Mon - Fri : 09:00 - 17:00
contact@beautycare.com
1800-222-222

New Tax Bill Has Affluent Homeowners Enraged and Confused

The Republican Party can’t live on the dollars of libertarian billionaires and the votes of downwardly mobile white reactionaries alone. Without the support of culturally moderate, but fiscally self-interested suburban homeowners, the GOP’s congressional majorities would cease to exist. Highly educated, highly affluent blue-state suburbs put the Speaker’s gavel in Paul Ryan’s hand — and he then used it to pare back one of their favorite tax deductions.

There’s been a lively debate in recent days about whether the GOP’s deeply unpopular tax bill will become more — or less — politically toxic between now and the 2018 midterms. Pessimistic progressives contend that once voters realize the legislation reduces their short-term tax burden, they’ll view it more fondly. Others argue that the stench of corruption that clings to the bill will prove more potent than its meager middle-class benefits.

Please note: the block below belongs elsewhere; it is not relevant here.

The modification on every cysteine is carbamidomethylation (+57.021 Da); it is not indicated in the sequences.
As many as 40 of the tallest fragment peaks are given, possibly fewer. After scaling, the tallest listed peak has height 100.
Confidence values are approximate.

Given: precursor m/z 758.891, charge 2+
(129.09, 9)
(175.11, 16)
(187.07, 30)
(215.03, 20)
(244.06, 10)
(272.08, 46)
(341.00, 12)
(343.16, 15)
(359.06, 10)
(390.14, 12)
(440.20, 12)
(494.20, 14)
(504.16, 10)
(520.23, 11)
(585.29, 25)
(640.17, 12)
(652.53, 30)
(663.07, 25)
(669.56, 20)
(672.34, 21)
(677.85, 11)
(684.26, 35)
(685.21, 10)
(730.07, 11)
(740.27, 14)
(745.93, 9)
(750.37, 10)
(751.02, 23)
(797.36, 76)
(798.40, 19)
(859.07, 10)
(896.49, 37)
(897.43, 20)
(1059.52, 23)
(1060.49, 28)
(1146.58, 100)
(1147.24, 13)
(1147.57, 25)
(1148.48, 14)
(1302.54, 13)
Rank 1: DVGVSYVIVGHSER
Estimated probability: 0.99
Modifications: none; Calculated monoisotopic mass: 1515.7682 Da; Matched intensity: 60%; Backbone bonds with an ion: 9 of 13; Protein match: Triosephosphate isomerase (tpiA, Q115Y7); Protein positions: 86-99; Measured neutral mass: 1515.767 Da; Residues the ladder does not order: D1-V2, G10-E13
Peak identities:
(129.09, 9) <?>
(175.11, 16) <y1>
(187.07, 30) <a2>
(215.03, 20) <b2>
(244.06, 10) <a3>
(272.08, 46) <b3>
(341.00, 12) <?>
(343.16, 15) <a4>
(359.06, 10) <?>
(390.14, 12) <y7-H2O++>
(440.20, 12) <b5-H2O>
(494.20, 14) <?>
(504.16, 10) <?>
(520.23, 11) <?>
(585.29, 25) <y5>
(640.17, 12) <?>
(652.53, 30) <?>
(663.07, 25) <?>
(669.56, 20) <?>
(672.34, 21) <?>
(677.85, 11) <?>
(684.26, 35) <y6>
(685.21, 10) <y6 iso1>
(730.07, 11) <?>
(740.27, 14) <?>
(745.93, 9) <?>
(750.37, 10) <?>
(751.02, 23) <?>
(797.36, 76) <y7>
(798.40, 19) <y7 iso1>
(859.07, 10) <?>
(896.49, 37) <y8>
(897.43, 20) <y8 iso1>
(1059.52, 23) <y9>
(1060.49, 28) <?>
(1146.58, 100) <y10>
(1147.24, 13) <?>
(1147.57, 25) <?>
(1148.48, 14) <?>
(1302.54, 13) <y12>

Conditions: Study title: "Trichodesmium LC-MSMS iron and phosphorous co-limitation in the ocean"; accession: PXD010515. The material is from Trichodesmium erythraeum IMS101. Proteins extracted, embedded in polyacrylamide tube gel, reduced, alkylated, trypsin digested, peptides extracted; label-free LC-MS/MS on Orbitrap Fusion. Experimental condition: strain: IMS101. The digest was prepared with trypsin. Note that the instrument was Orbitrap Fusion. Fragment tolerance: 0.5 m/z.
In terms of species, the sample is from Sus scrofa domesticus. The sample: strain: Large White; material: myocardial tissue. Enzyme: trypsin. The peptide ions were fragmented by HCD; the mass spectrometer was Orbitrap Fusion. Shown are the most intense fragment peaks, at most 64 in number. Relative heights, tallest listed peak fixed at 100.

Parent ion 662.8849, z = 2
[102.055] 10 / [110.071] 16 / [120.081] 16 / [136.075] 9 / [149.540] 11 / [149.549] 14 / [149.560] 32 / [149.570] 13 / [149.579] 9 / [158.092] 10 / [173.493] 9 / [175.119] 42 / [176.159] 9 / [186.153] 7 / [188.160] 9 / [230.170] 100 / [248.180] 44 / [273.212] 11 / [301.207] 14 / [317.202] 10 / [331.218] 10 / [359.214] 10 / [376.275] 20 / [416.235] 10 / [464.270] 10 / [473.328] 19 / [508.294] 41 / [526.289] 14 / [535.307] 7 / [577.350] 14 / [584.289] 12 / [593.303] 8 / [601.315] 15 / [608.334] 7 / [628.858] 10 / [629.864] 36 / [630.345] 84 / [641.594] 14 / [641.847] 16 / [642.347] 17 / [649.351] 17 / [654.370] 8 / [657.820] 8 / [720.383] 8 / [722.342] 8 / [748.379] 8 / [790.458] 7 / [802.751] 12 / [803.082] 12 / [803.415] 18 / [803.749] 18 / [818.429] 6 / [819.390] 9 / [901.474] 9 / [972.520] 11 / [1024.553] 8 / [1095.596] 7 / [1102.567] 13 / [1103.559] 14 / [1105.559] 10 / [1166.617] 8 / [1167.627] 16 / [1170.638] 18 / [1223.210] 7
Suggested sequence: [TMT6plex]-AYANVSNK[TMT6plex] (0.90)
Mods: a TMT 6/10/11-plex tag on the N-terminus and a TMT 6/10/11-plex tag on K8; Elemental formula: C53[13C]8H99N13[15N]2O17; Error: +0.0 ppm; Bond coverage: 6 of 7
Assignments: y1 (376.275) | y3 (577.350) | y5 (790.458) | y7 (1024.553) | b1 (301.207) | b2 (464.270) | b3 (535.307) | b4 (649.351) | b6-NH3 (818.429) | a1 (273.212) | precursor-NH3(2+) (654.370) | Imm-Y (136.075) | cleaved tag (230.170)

Well-off homeowners across the country spent the past week fighting for their tax planners’ attentions; waiting in long lines to prepay their 2018 property taxes, in hopes of getting in one last, unlimited deduction before the new rules take effect — then learning that those prepaid taxes might not actually be deductible, anyway.

Furthermore, the IRS’s guidance doesn’t define “assessed” — an oversight that’s proven confounding for New Jersey residents. As Bloomberg explains:

By state law, a New Jersey property assessor “shall determine his taxable valuations of real property as of October 1 in each year” – language that sounds promising for would-be tax cutters. But the same statute holds that the assessor “shall complete the preparation of his assessment list by January 10.” Ultimately, the “final assessment” is to be completed by May 5.